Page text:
Collaborative Genomics Standards Development

Robert Freimuth (Mayo Clinic), Adam Berger (NIH), Bron Kisler (NIH), Kim Pruitt (NIH), Soichi Ogishima (Tohoku University)

Slides

Speakers discussed the benefits of creating and using global standards in genomics and healthcare, as well as some key challenges involved in genomics and health standards development and adoption, such as alignment with national and international standards organizations, standardizing both tangible (e.g., biosamples) and intangible (e.g., genomic data) objects, and ensuring data is FAIR (findable, accessible, interoperable, reusable). Speakers provided examples of standards development and adoption within the United States National Institutes of Health (NIH) and the GEnome Medical alliance Japan (GEM Japan), and cross-standards development organization (xSDO) collaboration between GA4GH, ISO, and HL7. 

Data Access and Usage

Sarion Bowers (Wellcome Sanger Institute), Tommi Nyrönen (CSC-IT Center for Science), Melanie Courtot (EMBL-EBI), Jonathan Dursi (Hospital for Sick Children), Maarten Kremers (SURFnet)

Slides

Speakers discussed data access and usage concepts in the context of standards and infrastructures for data access and restriction. The panel provided an introduction to data access and usage concepts, including federated identity management, federated authentication, and interfederation. They explained the vision behind the GA4GH Data Use Ontology (DUO) standard, which can determine data access restrictions for researcher queries. Panelists also outlined infrastructures, such as CanDIG, that provide secure, distributed authentication and authorization to query and access data across geographic and governmental boundaries.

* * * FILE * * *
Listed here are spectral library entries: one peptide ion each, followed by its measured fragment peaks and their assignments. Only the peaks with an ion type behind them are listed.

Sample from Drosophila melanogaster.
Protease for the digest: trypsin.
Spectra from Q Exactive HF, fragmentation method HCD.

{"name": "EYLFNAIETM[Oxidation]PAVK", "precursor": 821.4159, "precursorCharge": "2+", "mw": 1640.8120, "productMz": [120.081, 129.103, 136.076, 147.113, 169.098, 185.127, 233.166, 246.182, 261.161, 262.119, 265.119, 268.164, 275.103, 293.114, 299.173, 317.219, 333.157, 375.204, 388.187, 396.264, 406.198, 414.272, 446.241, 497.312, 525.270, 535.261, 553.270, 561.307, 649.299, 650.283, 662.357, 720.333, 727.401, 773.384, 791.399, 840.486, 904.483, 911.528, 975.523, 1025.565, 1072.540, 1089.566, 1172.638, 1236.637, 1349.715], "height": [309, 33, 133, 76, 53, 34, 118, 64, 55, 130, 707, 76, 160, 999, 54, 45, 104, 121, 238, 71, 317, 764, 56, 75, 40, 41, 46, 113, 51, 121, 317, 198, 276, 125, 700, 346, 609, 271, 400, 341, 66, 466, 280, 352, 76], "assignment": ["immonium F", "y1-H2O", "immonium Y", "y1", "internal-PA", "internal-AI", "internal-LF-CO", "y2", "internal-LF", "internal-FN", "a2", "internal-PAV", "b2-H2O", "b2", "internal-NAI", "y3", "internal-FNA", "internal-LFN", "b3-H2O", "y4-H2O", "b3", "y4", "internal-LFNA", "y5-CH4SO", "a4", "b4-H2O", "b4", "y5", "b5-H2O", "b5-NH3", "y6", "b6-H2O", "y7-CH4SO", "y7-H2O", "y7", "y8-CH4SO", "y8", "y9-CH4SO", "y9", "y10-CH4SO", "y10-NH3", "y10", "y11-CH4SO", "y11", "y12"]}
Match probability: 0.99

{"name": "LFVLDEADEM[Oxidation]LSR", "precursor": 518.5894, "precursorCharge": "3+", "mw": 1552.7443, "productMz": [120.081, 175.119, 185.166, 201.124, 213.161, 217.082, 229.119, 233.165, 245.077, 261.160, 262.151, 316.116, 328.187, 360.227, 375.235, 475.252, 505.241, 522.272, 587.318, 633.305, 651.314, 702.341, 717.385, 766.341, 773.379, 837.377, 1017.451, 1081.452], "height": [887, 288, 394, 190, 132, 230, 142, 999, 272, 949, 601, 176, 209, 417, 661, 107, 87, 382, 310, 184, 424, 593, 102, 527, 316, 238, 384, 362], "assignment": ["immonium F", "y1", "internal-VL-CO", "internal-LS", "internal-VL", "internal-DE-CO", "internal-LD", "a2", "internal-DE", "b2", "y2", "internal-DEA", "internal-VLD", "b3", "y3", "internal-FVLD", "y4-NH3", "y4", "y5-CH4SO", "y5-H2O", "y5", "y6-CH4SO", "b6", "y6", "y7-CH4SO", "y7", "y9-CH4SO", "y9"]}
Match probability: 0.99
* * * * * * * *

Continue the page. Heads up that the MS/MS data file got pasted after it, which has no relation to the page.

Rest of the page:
GenoPri

Program Co-chairs: Xiaoqian Jiang (UTHealth), Madeleine Murtagh (University of Newcastle) 

Speakers during this two-day, externally-organized workshop discussed topics including: the roles of data users and data providers in data privacy and security; global privacy regulations for genomic and health data; the push for an international data protection regulatory framework; automated data access and researcher identification; models for preserving privacy of genomic and health data from de-identification to data access queries; tools for secure and private sharing, processing, and analyzing of sensitive data; dynamic control of data privacy rights; data encryption methods; and a reflection on the history of genomic data privacy. 

Speakers and session abstracts available at genopri.org.

National Initiatives

Kathryn North, Zornitza Stark, Clara Gaff, and Oliver Hoffman (Australian Genomics), Per Sikora (Genomic Medicine Sweden), Hidewaki Nakagawa (GEM Japan), Mavis Machirori and Madeleine Murtagh (University of Newcastle), Heidi Rehm (ClinGen, Matchmaker Exchange), Ellen McDonagh and Augusto Rendon (Genomics England (GEL)), Sergi Beltran (ELIXIR, EJP-RD), David Glazer (NIH All of Us Research Program), Sabine Oesterle (Swiss Personalized Health Network (SPHN))